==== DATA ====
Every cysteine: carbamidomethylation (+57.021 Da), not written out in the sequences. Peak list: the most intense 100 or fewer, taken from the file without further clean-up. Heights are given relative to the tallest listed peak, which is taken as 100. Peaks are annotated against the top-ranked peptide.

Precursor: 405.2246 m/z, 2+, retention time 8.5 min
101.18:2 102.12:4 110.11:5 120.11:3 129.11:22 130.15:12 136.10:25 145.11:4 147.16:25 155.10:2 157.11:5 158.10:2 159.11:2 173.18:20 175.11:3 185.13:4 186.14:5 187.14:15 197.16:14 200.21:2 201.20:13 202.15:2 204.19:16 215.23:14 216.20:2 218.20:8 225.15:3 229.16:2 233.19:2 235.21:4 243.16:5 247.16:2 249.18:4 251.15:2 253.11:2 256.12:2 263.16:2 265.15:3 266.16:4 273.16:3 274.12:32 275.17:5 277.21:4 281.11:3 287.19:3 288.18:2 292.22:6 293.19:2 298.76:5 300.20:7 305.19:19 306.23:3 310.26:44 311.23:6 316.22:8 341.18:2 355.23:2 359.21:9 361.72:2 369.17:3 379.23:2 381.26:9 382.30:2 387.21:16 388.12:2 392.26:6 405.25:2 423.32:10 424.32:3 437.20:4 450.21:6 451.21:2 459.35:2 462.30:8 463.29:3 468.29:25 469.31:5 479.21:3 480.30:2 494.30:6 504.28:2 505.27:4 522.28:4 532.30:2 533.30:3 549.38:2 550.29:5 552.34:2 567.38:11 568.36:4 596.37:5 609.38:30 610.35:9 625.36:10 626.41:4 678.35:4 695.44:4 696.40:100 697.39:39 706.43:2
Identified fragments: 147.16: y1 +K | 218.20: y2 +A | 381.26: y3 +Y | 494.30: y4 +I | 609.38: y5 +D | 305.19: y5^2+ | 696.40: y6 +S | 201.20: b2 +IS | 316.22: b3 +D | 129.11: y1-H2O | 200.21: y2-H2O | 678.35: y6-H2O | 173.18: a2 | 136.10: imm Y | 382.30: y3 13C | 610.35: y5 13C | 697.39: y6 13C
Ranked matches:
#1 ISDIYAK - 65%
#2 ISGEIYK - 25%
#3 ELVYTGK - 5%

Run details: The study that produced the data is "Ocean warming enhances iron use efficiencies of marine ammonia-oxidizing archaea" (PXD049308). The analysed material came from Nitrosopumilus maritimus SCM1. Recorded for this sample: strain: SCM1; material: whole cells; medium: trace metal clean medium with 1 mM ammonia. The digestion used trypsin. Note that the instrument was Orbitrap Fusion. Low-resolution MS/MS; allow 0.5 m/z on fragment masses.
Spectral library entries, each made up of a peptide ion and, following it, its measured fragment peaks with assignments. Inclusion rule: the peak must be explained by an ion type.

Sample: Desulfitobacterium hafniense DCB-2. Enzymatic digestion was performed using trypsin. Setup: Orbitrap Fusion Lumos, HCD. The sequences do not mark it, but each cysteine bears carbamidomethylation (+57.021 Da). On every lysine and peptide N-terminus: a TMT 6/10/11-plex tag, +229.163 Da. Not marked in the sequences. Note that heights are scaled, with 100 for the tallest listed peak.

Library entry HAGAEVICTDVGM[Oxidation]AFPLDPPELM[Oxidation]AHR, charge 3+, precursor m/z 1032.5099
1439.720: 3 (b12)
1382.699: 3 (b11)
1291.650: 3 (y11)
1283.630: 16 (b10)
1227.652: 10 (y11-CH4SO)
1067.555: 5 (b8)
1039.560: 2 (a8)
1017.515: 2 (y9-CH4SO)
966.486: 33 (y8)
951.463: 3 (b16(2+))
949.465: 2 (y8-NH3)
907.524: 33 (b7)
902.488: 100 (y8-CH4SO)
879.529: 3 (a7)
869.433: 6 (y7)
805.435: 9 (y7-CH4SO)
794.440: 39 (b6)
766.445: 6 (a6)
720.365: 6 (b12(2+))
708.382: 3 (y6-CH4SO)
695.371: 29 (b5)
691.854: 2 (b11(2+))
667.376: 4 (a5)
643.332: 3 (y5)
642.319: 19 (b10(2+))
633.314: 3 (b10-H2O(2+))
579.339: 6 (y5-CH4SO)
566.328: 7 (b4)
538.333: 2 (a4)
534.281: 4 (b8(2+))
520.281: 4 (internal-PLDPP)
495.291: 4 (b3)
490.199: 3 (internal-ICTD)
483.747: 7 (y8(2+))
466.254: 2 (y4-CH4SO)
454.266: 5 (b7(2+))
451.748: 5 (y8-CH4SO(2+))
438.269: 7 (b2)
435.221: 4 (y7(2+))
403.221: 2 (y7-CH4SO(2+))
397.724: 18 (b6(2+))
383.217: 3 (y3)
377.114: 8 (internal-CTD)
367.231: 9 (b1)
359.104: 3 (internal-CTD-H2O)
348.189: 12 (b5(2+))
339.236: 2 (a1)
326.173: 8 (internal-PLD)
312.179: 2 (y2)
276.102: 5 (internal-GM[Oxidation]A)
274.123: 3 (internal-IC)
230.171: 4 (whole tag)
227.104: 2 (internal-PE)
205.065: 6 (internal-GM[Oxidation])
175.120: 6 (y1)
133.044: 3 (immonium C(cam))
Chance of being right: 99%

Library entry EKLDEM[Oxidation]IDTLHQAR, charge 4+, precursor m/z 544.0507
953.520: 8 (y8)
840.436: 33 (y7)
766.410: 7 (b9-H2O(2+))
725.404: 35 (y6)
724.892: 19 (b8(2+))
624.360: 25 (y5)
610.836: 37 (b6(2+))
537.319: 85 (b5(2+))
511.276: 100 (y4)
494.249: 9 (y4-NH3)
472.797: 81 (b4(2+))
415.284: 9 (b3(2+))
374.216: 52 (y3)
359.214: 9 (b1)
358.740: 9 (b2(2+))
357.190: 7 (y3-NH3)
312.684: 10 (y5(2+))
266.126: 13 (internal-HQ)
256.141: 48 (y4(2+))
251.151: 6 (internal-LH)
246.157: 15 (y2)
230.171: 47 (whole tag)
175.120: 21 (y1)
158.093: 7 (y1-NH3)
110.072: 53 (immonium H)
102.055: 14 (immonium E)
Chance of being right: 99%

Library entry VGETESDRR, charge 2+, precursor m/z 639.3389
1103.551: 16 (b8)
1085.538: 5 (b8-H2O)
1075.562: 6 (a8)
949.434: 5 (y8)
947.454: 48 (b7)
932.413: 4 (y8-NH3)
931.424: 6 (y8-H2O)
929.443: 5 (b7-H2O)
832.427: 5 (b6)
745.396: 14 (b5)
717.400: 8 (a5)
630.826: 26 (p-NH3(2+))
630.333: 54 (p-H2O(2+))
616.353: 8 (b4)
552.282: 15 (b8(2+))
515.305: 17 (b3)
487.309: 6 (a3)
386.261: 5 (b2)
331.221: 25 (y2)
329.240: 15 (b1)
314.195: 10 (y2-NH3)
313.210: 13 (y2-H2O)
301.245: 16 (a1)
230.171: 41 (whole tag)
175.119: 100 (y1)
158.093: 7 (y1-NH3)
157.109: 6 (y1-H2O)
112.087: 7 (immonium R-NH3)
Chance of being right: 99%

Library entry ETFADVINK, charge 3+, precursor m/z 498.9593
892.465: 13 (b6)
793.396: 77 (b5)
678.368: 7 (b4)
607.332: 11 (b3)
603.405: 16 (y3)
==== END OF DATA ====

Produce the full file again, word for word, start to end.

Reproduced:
Every cysteine: carbamidomethylation (+57.021 Da), not written out in the sequences. Peak list: the most intense 100 or fewer, taken from the file without further clean-up. Heights are given relative to the tallest listed peak, which is taken as 100. Peaks are annotated against the top-ranked peptide.

Precursor: 405.2246 m/z, 2+, retention time 8.5 min
101.18:2 102.12:4 110.11:5 120.11:3 129.11:22 130.15:12 136.10:25 145.11:4 147.16:25 155.10:2 157.11:5 158.10:2 159.11:2 173.18:20 175.11:3 185.13:4 186.14:5 187.14:15 197.16:14 200.21:2 201.20:13 202.15:2 204.19:16 215.23:14 216.20:2 218.20:8 225.15:3 229.16:2 233.19:2 235.21:4 243.16:5 247.16:2 249.18:4 251.15:2 253.11:2 256.12:2 263.16:2 265.15:3 266.16:4 273.16:3 274.12:32 275.17:5 277.21:4 281.11:3 287.19:3 288.18:2 292.22:6 293.19:2 298.76:5 300.20:7 305.19:19 306.23:3 310.26:44 311.23:6 316.22:8 341.18:2 355.23:2 359.21:9 361.72:2 369.17:3 379.23:2 381.26:9 382.30:2 387.21:16 388.12:2 392.26:6 405.25:2 423.32:10 424.32:3 437.20:4 450.21:6 451.21:2 459.35:2 462.30:8 463.29:3 468.29:25 469.31:5 479.21:3 480.30:2 494.30:6 504.28:2 505.27:4 522.28:4 532.30:2 533.30:3 549.38:2 550.29:5 552.34:2 567.38:11 568.36:4 596.37:5 609.38:30 610.35:9 625.36:10 626.41:4 678.35:4 695.44:4 696.40:100 697.39:39 706.43:2
Identified fragments: 147.16: y1 +K | 218.20: y2 +A | 381.26: y3 +Y | 494.30: y4 +I | 609.38: y5 +D | 305.19: y5^2+ | 696.40: y6 +S | 201.20: b2 +IS | 316.22: b3 +D | 129.11: y1-H2O | 200.21: y2-H2O | 678.35: y6-H2O | 173.18: a2 | 136.10: imm Y | 382.30: y3 13C | 610.35: y5 13C | 697.39: y6 13C
Ranked matches:
#1 ISDIYAK - 65%
#2 ISGEIYK - 25%
#3 ELVYTGK - 5%

Run details: The study that produced the data is "Ocean warming enhances iron use efficiencies of marine ammonia-oxidizing archaea" (PXD049308). The analysed material came from Nitrosopumilus maritimus SCM1. Recorded for this sample: strain: SCM1; material: whole cells; medium: trace metal clean medium with 1 mM ammonia. The digestion used trypsin. Note that the instrument was Orbitrap Fusion. Low-resolution MS/MS; allow 0.5 m/z on fragment masses.
Spectral library entries, each made up of a peptide ion and, following it, its measured fragment peaks with assignments. Inclusion rule: the peak must be explained by an ion type.

Sample: Desulfitobacterium hafniense DCB-2. Enzymatic digestion was performed using trypsin. Setup: Orbitrap Fusion Lumos, HCD. The sequences do not mark it, but each cysteine bears carbamidomethylation (+57.021 Da). On every lysine and peptide N-terminus: a TMT 6/10/11-plex tag, +229.163 Da. Not marked in the sequences. Note that heights are scaled, with 100 for the tallest listed peak.

Library entry HAGAEVICTDVGM[Oxidation]AFPLDPPELM[Oxidation]AHR, charge 3+, precursor m/z 1032.5099
1439.720: 3 (b12)
1382.699: 3 (b11)
1291.650: 3 (y11)
1283.630: 16 (b10)
1227.652: 10 (y11-CH4SO)
1067.555: 5 (b8)
1039.560: 2 (a8)
1017.515: 2 (y9-CH4SO)
966.486: 33 (y8)
951.463: 3 (b16(2+))
949.465: 2 (y8-NH3)
907.524: 33 (b7)
902.488: 100 (y8-CH4SO)
879.529: 3 (a7)
869.433: 6 (y7)
805.435: 9 (y7-CH4SO)
794.440: 39 (b6)
766.445: 6 (a6)
720.365: 6 (b12(2+))
708.382: 3 (y6-CH4SO)
695.371: 29 (b5)
691.854: 2 (b11(2+))
667.376: 4 (a5)
643.332: 3 (y5)
642.319: 19 (b10(2+))
633.314: 3 (b10-H2O(2+))
579.339: 6 (y5-CH4SO)
566.328: 7 (b4)
538.333: 2 (a4)
534.281: 4 (b8(2+))
520.281: 4 (internal-PLDPP)
495.291: 4 (b3)
490.199: 3 (internal-ICTD)
483.747: 7 (y8(2+))
466.254: 2 (y4-CH4SO)
454.266: 5 (b7(2+))
451.748: 5 (y8-CH4SO(2+))
438.269: 7 (b2)
435.221: 4 (y7(2+))
403.221: 2 (y7-CH4SO(2+))
397.724: 18 (b6(2+))
383.217: 3 (y3)
377.114: 8 (internal-CTD)
367.231: 9 (b1)
359.104: 3 (internal-CTD-H2O)
348.189: 12 (b5(2+))
339.236: 2 (a1)
326.173: 8 (internal-PLD)
312.179: 2 (y2)
276.102: 5 (internal-GM[Oxidation]A)
274.123: 3 (internal-IC)
230.171: 4 (whole tag)
227.104: 2 (internal-PE)
205.065: 6 (internal-GM[Oxidation])
175.120: 6 (y1)
133.044: 3 (immonium C(cam))
Chance of being right: 99%

Library entry EKLDEM[Oxidation]IDTLHQAR, charge 4+, precursor m/z 544.0507
953.520: 8 (y8)
840.436: 33 (y7)
766.410: 7 (b9-H2O(2+))
725.404: 35 (y6)
724.892: 19 (b8(2+))
624.360: 25 (y5)
610.836: 37 (b6(2+))
537.319: 85 (b5(2+))
511.276: 100 (y4)
494.249: 9 (y4-NH3)
472.797: 81 (b4(2+))
415.284: 9 (b3(2+))
374.216: 52 (y3)
359.214: 9 (b1)
358.740: 9 (b2(2+))
357.190: 7 (y3-NH3)
312.684: 10 (y5(2+))
266.126: 13 (internal-HQ)
256.141: 48 (y4(2+))
251.151: 6 (internal-LH)
246.157: 15 (y2)
230.171: 47 (whole tag)
175.120: 21 (y1)
158.093: 7 (y1-NH3)
110.072: 53 (immonium H)
102.055: 14 (immonium E)
Chance of being right: 99%

Library entry VGETESDRR, charge 2+, precursor m/z 639.3389
1103.551: 16 (b8)
1085.538: 5 (b8-H2O)
1075.562: 6 (a8)
949.434: 5 (y8)
947.454: 48 (b7)
932.413: 4 (y8-NH3)
931.424: 6 (y8-H2O)
929.443: 5 (b7-H2O)
832.427: 5 (b6)
745.396: 14 (b5)
717.400: 8 (a5)
630.826: 26 (p-NH3(2+))
630.333: 54 (p-H2O(2+))
616.353: 8 (b4)
552.282: 15 (b8(2+))
515.305: 17 (b3)
487.309: 6 (a3)
386.261: 5 (b2)
331.221: 25 (y2)
329.240: 15 (b1)
314.195: 10 (y2-NH3)
313.210: 13 (y2-H2O)
301.245: 16 (a1)
230.171: 41 (whole tag)
175.119: 100 (y1)
158.093: 7 (y1-NH3)
157.109: 6 (y1-H2O)
112.087: 7 (immonium R-NH3)
Chance of being right: 99%

Library entry ETFADVINK, charge 3+, precursor m/z 498.9593
892.465: 13 (b6)
793.396: 77 (b5)
678.368: 7 (b4)
607.332: 11 (b3)
603.405: 16 (y3)